All reviews are from people who have redeemed deals with this merchant.
What You'll Get
Bistros are remarkable in that they somehow manage to be both fancy and casual at the same time, much like a necktie with Taz on it. Feel gussied up without too much fuss with today's Groupon: for $20, you get $40 worth of French bistro dining and drink at Bistrot Margot, located in Old Town.
Bistrot Margot’s diverse and eclectic menu, overseen by chef and owner Joe Doppes, ensures authentic French dining in the beating concrete heart of Old Town. Shareable starters such as the tarte au brie ($7.95)—brie slathered onto a puff pastry with honey-red-wine vinaigrette and spicy walnuts—or the white-wine-sprinkled mussels and shallots of the moules marinières ($9.95) simplify a strategy-planning session on how to best attack the main courses. Bistrot Margot’s entrees include the tilapia aux noix ($18.95), an ascendant amalgamation of roasted tilapia, asparagus, beets and carrots in a balsamic-brown-butter sauce, and the entrecote au poivre ($24.95), a ten-ounce New York strip steak surrounded by black-peppercorn-cream sauce and flanked by frites. The medallions de veau ($22.95) takes veal medallions and pairs them with gnocchi, grilled asparagus, and capered citrus butter—all three of which were among the most popular baby names in 2009. A lunch menu includes the sandwich confit de thon ($8.95), which provides tuna-fueled strength for trebuchet-building sessions. A vast wine list is also on hand.
Bistrot Margot effortlessly exudes a warm, friendly atmosphere—one that can simultaneously heat up and cool down wintered, wound-up Chicagoans with authentic French dishes and an intensely charming ambience. The dress code is casual, though North Avenue beachers still clad in their Marmaduke swimwear may want to dry off before sitting down. Seasonal outdoor seating allows Bistrot Margot’s patrons to bring along their canine counterparts.
This Groupon is not valid for private events or with other offers.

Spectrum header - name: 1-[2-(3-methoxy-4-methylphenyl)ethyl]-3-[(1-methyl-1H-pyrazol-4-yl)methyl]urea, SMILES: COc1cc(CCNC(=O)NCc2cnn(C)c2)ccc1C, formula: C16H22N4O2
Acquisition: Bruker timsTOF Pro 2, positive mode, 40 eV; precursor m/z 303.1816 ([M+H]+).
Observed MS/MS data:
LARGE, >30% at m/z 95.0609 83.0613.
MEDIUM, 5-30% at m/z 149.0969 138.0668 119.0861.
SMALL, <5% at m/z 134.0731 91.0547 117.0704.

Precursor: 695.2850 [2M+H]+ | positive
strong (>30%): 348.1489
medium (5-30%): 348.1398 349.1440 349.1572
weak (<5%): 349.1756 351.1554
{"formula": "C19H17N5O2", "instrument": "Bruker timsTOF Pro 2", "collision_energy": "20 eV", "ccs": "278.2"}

Bistrot Margot was reviewed by both Centerstage and Time Out. Reviewed by Frommer's and Fodor's, it also received a Diners' Choice award from over 150 Opentablers and a 3.5-star average rating from over 150 Yelpers:
The Fine Print
Promotional value expires Feb 17, 2011. Amount paid never expires. Limit 2 per person. Limit 1 per table. Not valid for private events or with other offers. Tax and gratuity not included. Merchant is solely responsible to purchasers for the care and quality of the advertised goods and services.
About Bistrot Margot
The transformation of a 16-year-old cook in the American Red Cross cafeteria into a sophisticated French chef and restaurant owner doesn’t happen overnight. Urged into a culinary career by his cafeteria coworkers, Joe Doppes graduated from the Culinary Institute of America before apprenticing under the greats at Le Pavillon and Le Cygne in New York, as well as the five-star Le Francais. This last position drew him to Chicago, where he set his sights on launching his own restaurant. After triumphing over cancer and rebounding from his first restaurant attempt, Doppes realized his dream in Old Town in 1999 with Bistrot Margot—which he named for his daughter rather than ballet dancer Margot Fonteyn, who could whisk eggs with her feet.
Upon the bistro’s opening, it drew praise from Phil Vettel of the Chicago Tribune for its “excellent” and “classic” French cuisine. Doppes dives headfirst into French culinary traditions with gourmet meats such as parmesan-encrusted veal, center-cut filet mignon, and roasted duck, and fresh seafood such as roasted tilapia and pan-seared whitefish. The chef and his team augment these foundations with capered citrus butter and dijon beurre blanc before pairing them with lavish sides such as saffron-and-asparagus risotto. At midday, entrees join a roster of upscale sandwiches piled with grilled sirloin and gouda, and the weekend brunch features decadent benedicts and crepes stuffed with gruyère and pesto.
To set the stage for these feasts, interior designer Vicky Tessmer drew inspiration from turn-of-the-century Paris. She paired tapestries, dark wood trim, and wall sconces with art-nouveau touches such as a stained-glass window over french doors, which lead to an outdoor patio. A roaring fireplace and walls done in cheery yellows and reds keep guests feeling cozy, and a marble-topped bar and leather stools accommodate tipplers who order one of the many French vintages from the wine list.